The holiday season presents an opportunity to reset and prepare yourself for the year ahead. It’s a time to relax and unwind, but also a time to set goals and improve both physically and mentally. With the right mindset, the holiday season can be the gateway to a new and better you in 2023, but it’s also a time of overindulgence. In a period packed with work function’s, family gatherings and new year’s parties, it can be hard to maintain healthy habits.
It’s easy to give in to an end of year blow out, but you’ll very quickly find yourself trapped at the bottom of the well that is over-indulgence. And the only way out is putting yourself through hours of painstaking exercise just to shed a few kilos you didn’t need to put on. If you want to skip the post-holiday grind and prevent yourself from setting “exercise more” as your new year’s resolution yet again, here’s a few tips from none other than NRL icon Billy Slater.
Billy Slater spent 15 years in the NRL as an elite athlete. He was a revelation throughout his career for the Melbourne Storm and Queensland as the best fullback of his generation. Slater has since transitioned out of playing and into coaching, currently presiding as coach of the Queensland Maroons team that pulled off one of the biggest ever State of Origin series upsets this year.
Staying healthy year-round has always been important for Slater. He doesn’t let himself go during the holiday season but believes it’s important to give yourself a break. “Like most people, I go through peaks and troughs,” he says. “I try to eat everything in moderation. I have the occasional blow out too, but I move on and get back on track.”
There’s a difference between giving yourself a break and slacking off. Slater doesn’t make any excuses for himself when it comes to staying fit during the holidays, “I try to keep a healthy exercise and eating routine throughout the holiday period as much as possible.” Slater says. “My family and I are always outdoors doing things, so staying healthy year round is a way of life for us.”
With potential unhealthy choices all around, how can you avoid the unnecessary calories and unsavoury dietary decisions this holiday season? Follow Slater’s lead, he has his priorities straight, “I make sure I prioritise sleep, keep hydrated and I keep moving and enjoying treats in moderation.”
The keys to staying healthy during the holiday season are self-control and keeping yourself in check. Accredited dietician Michelle Theodosi says there are four simple steps you can follow that will help you find the balance between depriving yourself and going all out: Keep a regular eating schedule, practice mindful eating, drink wisely and prioritise sleep.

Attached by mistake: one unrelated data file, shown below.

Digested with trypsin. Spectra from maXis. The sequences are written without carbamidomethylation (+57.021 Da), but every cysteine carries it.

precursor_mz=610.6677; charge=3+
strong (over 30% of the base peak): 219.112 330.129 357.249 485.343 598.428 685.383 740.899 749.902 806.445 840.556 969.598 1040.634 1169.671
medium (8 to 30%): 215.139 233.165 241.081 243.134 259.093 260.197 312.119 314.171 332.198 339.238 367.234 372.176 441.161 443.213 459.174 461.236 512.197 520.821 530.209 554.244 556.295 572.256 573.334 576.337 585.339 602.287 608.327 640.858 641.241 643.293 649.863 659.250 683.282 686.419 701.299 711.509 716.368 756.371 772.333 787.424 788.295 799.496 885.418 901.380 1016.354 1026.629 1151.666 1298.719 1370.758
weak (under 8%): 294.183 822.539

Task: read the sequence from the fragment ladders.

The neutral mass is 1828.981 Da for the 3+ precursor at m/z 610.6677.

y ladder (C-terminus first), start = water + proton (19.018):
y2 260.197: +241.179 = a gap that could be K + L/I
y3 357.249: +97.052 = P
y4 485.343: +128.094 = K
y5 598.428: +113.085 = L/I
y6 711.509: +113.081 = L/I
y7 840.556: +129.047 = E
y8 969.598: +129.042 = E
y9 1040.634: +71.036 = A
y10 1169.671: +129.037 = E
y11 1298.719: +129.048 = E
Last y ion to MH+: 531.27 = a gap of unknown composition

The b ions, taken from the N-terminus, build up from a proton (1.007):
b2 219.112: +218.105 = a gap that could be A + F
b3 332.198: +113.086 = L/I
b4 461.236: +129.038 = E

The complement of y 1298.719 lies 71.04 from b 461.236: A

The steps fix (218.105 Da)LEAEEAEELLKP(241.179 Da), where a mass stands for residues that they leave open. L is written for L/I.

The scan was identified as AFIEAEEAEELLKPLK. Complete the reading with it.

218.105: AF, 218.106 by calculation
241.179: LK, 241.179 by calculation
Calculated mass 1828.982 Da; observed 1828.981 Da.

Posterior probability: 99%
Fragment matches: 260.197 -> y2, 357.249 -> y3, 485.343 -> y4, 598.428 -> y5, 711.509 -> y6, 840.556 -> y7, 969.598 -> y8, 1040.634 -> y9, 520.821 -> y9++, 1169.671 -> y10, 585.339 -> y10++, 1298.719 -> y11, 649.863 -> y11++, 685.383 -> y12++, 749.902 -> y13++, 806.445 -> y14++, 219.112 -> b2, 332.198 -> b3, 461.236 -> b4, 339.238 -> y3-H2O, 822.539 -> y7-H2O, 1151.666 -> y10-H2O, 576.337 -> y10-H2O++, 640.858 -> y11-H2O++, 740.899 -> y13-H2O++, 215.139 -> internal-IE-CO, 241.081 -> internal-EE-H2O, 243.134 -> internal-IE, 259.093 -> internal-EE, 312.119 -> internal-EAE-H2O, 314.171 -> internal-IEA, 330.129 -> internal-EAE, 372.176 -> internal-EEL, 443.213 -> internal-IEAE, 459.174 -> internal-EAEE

Planning on skipping meals to compensate for the expected high caloric intake at a social gathering? Theodosi says that’s precisely what you shouldn’t do. “You’ll likely find yourself arriving ravenous and overeating beyond satisfaction.” Instead, just do what you normally do. Maintain a regular eating routine of nutritious meals and snacks throughout the day.
It’s great to practice mindful eating all year, but it’s especially important when the serving sizes ramp up. Theodosi says being careful about your intake will stop you from going overboard. “A great place to start is by checking in with your hunger and fullness before, halfway and after your meal. This helps you slow down and gives your brain the chance to register satisfaction and fullness.”
Many people enjoy a significant helping of alcohol towards the end of the year. After all, it’s a time to unwind and let loose as you celebrate a successful year. While a drink or two is fine, a prolonged party season quickly adds up and can take a toll on your health. Theodosi recommends experimentation. Try out some low-sugar, or non-alcoholic alternatives to your usual drinks.
The holidays are all about breaking out of routine. With a break from work, and fewer daily commitments, it’s easy to slack off from your typical schedule. But it’s important not to forget about sleep. “Getting enough sleep over the silly season has a ripple effect across all other areas of your life. Including your mood, energy levels, appetite and so much more,” says Theodosi. You can still take a break from your normal routine, but try to maintain a healthy 7-8 hours of sleep.
You don’t have to be so hard on yourself during the holidays. It’s not all about being strict with your diet and preventing yourself from having fun. “I think the new year is a great start for anyone wanting to change some habits that may have crept into their routine,” says Slater. The holiday period is the perfect time to readjust and make meaningful changes in your life.
Now that he’s retired from professional sports, Slater has transitioned out of the gruelling training regimen that he once required to reach peak performance. “As an elite athlete my job was to be in peak physical and mental condition most of the time. Every week demanded training programs that were designed to push the limits.” He still manages to keep fit by keeping a similar mindset and approach to training. “Since retiring, I’ve adapted some of those same principles to maintain my physical and mental fitness for everyday life.”
There’s one food that Slater can’t get enough of: Banana’s. He says bananas are his key to keeping a balanced diet. He’s always loved banana’s not just for their taste, but because they’re nutrient rich and a great source of energy. “I try to maintain a well-balanced diet so, for me, Australian bananas are a must.”
It’s difficult to always make the healthy choice at this time of year. Treating yourself occasionally is important, even Slater has a weakness for a banana with ice cream. But while you’re enjoying the holiday period, remember to keep your health in mind and use this time to start the new year revitalised and ready.